The press is full of news about “radical Islam”, fundamentalists and wild eyed religious fanatics. Some secular types view anyone with religious convictions as a dangerous, possibly insane individual, and truth be told, there are too many religious people (including some Catholics) who have gone off the deep end. As a friend of mine remarked, “For them it’s not theology. It’s pathology.”
Radical fundamentalism can be dangerous, but if the opposite of radical religion is lukewarm religion the choice could be even worse. In his book Evangelical Catholicism
George Weigel says, “There is no future for lukewarm Catholicism.” There is not only no future for lukewarm Catholicism, but there was no past or present for it either. Let’s face it, the gospel is only good news when it is subversive.
Weigel’s “Evangelical Catholicism” might also be called “Radical Radiant Catholicism”. At Our Lady of the Rosary I speak repeatedly of carrying the cross of Christ, and that cross consists of two beams–the vertical beam and the horizontal. The vertical beam is the upright and represents our love of God, our devotions, our prayers, our worship—our heart-to-heart relationship with the Almighty. This is the first commandment, to love the Lord your God with all your heart, soul, mind and strength.
The second is like, namely this: to love your neighbor as yourself. This second commandment comprises the horizontal beam of the cross. On one side where Christ’s hand is nailed is our proclamation of the gospel through witness and teaching, through RCIA and CCD and our Catholic schools. Through blogging and broadcasting and preaching and teaching.
That old saw, “preach the gospel at all times and use words when you have to…”? Well, in my opinion it’s a hackneyed phrase to let people have a cop-out from speaking about their faith and sharing their faith openly, intelligently and positively.
The second side of the horizontal beam is caring for the poor, the needy, the sick, the dying, the prisoners, the hungry, the bereaved, the lonely and lost and elderly. This caring is what marks us as Christians and this concern preaches the gospel with works as well as words. When these four points of the cross are both lived out in a vibrant and committed way, then the Church comes alive and provides a radiant and radical witness.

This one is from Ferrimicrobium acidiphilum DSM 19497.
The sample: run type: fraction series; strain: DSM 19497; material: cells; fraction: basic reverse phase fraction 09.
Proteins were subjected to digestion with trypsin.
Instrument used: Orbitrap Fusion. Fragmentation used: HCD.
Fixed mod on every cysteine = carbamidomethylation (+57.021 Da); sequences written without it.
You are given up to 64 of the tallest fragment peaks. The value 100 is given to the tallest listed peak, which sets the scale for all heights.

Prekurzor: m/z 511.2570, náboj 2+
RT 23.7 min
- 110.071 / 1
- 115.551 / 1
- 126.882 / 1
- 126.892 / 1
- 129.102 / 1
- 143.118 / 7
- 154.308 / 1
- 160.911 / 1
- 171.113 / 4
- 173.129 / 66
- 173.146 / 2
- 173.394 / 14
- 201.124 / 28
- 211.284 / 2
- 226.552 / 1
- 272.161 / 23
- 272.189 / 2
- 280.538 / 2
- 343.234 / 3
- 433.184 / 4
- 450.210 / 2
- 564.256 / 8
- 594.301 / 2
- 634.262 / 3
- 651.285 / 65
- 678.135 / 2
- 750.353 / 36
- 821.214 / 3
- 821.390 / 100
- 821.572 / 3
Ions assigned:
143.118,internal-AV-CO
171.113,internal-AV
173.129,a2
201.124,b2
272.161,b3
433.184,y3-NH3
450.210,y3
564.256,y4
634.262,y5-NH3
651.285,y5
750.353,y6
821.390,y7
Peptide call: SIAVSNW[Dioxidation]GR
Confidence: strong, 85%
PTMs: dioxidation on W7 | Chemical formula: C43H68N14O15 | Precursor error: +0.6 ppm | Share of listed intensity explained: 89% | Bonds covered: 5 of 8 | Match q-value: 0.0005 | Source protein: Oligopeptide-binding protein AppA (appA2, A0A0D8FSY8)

Radical because it presents a gospel which is joyfully subversive and radiant because through it our light shines and the gospel in all its fullness is lived out. This Catholicism is radical because it undermines by its words and its actions, all the false values of the world. It declares to the worldlings—caught up in lust and greed and status and money and power—that we live for other values.
We live for eternal verities and the grounding of the gospel. It is radical because the word “radical” comes from the word “root”. It goes to the core—to the basics—to what really matters about the gospel. It is radical because it goes to the root of humanity’s need and cures the sin-sick soul at the very heart of its being.
It is radiant because the light shines from a Catholic life lived like this. It is radiant like a child’s joyful smile is radiant. It is radiant with the reflected glory of God in the face of the saints. It is radiant because it reveals humanity living at a different and higher dimension of existence–the level of existence called sanctity—the level of human existence which transcends all human ambitions and attempts at glory. This radiance is no less than the radiance of Christ himself—shining through our lives of joy and power–a radiance that the world will see and believe in.
It is this radical radiant Catholicism which must be the heart of the new evangelization. All the other projects and programs and plans—all the other gimmicks and good ideas will fail unless they are filled with this same radical and radiant spirit. If that Spirit of sacrifice and service is present, then all else will follow in it’s wake, and the Church—that sleeping beauty will at last be awake, alive, alert, dynamic and free.